Do your eyes ever ache, become red and irritated or maybe overly sensitive? Do you ever have a sensation of pressure in or behind your eyes? A first thought might be dry eyes or a sinus infection however, if you are a middle-aged female it could be Thyroid Eye Disease. Thyroid eye disease is a rare condition affecting about 16 women out of every 100,000 people. In men, it is less common about three out of every 100,000. Most of those affected have a problem with an overactive thyroid gland and have an underlying autoimmune condition. Some people are genetically predisposed making it more likely that they will get thyroid eye disease however; it is also more likely to develop if you smoke.
The thyroid gland is a small butterfly-shaped gland sitting near the top of your windpipe at the front of your neck. It has an important role in controlling the speed at which chemical reactions occur throughout tissues of your body. These reactions determine your metabolic rate. The thyroid gland can become overactive or underactive either speeding up or slowing down your metabolism. These changes are most often due to an autoimmune disease. Autoimmune diseases are not fully understood but occur when our immune system turns on and attacks our own body tissues.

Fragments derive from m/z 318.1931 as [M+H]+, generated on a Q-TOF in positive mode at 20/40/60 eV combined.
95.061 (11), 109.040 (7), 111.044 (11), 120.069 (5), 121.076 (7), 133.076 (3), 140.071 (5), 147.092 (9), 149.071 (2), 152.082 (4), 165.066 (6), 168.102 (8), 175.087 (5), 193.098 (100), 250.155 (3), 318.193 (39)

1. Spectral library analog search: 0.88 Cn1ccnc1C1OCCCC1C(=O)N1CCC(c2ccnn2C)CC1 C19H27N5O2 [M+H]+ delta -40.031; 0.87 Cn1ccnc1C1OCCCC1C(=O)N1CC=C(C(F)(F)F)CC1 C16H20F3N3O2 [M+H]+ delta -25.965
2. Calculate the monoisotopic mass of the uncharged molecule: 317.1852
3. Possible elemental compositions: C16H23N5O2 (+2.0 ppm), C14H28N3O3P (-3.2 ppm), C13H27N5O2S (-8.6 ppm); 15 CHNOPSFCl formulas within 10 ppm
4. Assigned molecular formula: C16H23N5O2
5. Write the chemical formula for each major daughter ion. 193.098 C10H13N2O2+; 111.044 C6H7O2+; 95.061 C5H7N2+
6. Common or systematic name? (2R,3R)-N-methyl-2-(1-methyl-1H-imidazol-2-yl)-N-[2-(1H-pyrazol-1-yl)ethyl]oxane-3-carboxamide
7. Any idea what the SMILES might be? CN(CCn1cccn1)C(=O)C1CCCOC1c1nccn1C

Autoimmune thyroid disease occurs when the body’s immune system attacks the thyroid gland. Although not fully understood, when the thyroid gland is attacked, it sometimes is followed by the tissue around the eye being attacked as well. This condition is called Thyroid Eye Diseased or Graves’ disease.
Signs and symptoms of Thyroid Eye disease include swelling of the muscles and fatty tissues surrounding the eye within the eye socket. The swelling occurs due to inflammation of the ocular tissues. The eye socket, also called the orbit, has a limited space therefore, as the tissues swell, the eye can be pushed forward. Many people with thyroid eye disease appear to have bulging eyes as a result. As the eye is pushed forward, it makes the cornea more exposed and the eyelids cannot completely cover the eye as they close or blink. This causes the cornea to become dry and more susceptible to infection and scarring. In addition, because the eye muscles are swollen and the eyes cannot move as well, eye alignment may be affected causing double vision.
Treatments include medications to suppress the production of hormone by the thyroid gland, radioactive iodine to eliminate hormone-producing cells and in some cases, surgery to remove the thyroid tissue is an option.
Active eye inflammation is managed with oral prednisone (steroids) for short periods along with prednisolone drops and/or artificial tears and ointments for lubrication to protect the cornea. Orbital radiotherapy can reduce inflammation and changes in the muscles and fatty tissue around the eyes. In some cases, orbital decompression surgery is necessary to provide room for the swollen tissues and allow the eye to reseed back into the eye socket.
If you have questions about Thyroid Eye disease, please contact us in Stillwater at 405-372-1715. We also invite you to visit our website at www.cockrelleyecare.com and like us on Facebook at Cockrell Eyecare Center!